Psychologists’ Group Maintains Ban on Work at Military Detention Facilities
Posted August 9, 2018 10:06 a.m. EDT
After an escalating debate about the role of psychologists in military prisons, the American Psychological Association voted Wednesday to reject a proposed change in policy that would have allowed members to treat detainees held at sites that do not comply with international human rights laws.
The proposed change would have reversed a 2015 determination by the association that prohibited such work, effectively blocking military psychologists from sites like the military detention facility at Guantánamo Bay, Cuba, maintained by the United States.
That decision followed revelations that in the early 2000s the association had finessed its ethics guidelines so that psychologists could aid interrogations by suggesting lines of questioning, for example, or advising when a confrontation had gone too far or not far enough.
The APA still forbids psychologists from participating in interrogations. The newly rejected policy change simply would have permitted psychologists in uniform to provide therapy and counseling to detainees who asked for it.
The association has little direct authority to restrict members’ ability to practice. But state licensing boards can suspend or revoke a psychologist’s license for a variety of reasons, including violations of the ethics code or professional policies.
The current policy allows psychologists to work in detainment facilities deemed in violation of human rights standards only if they represent an independent organization, like the International Red Cross, or detainees themselves, not the military.
So far, psychological help from those sources has been slow to materialize for detainees, said Col. Sally Harvey, a past president of the association’s military division who had pushed for the change.
The military has other health care workers on staff at detention facilities, including nurses, doctors and psychiatrists, she noted. But under current policy psychologists, who provide talk therapy and other forms of guidance, cannot do so.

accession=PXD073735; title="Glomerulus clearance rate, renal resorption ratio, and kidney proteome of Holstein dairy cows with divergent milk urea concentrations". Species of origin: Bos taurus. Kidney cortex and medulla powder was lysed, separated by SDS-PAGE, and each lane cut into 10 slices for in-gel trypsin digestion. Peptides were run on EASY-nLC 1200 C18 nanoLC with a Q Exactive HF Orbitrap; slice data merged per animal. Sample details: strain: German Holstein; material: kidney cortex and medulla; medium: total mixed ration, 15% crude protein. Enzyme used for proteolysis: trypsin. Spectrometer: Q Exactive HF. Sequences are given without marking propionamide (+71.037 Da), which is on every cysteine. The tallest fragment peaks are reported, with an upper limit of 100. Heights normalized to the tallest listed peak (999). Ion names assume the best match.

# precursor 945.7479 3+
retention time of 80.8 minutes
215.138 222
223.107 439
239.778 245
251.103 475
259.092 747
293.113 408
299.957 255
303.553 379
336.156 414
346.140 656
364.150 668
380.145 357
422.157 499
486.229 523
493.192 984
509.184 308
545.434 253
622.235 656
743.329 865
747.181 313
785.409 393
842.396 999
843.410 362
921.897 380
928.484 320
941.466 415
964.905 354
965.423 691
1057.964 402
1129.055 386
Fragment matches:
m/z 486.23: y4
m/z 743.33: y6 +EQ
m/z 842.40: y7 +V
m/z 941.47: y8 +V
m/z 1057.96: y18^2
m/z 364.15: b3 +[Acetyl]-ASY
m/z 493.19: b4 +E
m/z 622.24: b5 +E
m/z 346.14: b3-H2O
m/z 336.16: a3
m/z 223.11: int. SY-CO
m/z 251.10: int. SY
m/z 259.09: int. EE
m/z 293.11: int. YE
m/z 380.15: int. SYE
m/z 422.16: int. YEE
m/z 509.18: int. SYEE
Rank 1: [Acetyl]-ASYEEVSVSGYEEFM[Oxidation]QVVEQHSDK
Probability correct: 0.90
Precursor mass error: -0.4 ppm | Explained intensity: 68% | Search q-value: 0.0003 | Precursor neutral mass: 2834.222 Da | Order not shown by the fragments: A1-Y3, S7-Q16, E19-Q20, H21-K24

“If it’s 2 a.m. on a Sunday and a detainee in Guantánamo wants to talk to a psychologist, he should have that access,” she said. “It’s about their choice, in a situation where they don’t have any choices.”
Opponents of the change saw it as a dangerous retreat on a core ethical issue for the profession.
“Unfortunately, the profession was tainted when some psychologists moved into interrogation,” and others into torture, said Stephen Soldz, director of the social justice and human rights program at the Boston Graduate School of Psychoanalysis.
“This profession is built on trust,” he added. “How on earth is a detainee going to have trust when psychologists have been doing and recommending bad things?”
The association’s governing council of representatives voted the proposal down 105-57 after numerous delays and after rejecting a motion to withdraw the proposal for further discussion.
The debate over the role of military psychologists has persisted for many years and is not likely to be resolved soon.
After revelations about APA’s alterations of ethics guidelines became headlines — adding to the news that two psychologists who were CIA contractors developed methods of “enhanced interrogation” that many considered torture — the association has been on the defensive.
Its leaders denied wrongdoing and hired an outside investigator to conduct an independent review. The investigator, David Hoffman, a lawyer in Chicago, produced a blistering report, which resulted in at least one firing and resignations, or early retirements, at the APA.
Since then, current and former military psychologists have disputed the report, and the association has asked him to revisit his findings in light of new information. People named in the report have sued for defamation.
In the weeks leading up to Wednesday’s vote, human rights groups had pressured the psychologists’ association to reject the proposed change in policy.
“The United States has a president who has openly advocated for torture, and in January 2018 signed an executive order to keep Guantánamo open indefinitely,” read a letter signed by nine groups, including Physicians for Human Rights and Amnesty International.
“Even detainees long cleared for transfer appear to have no prospect of release.”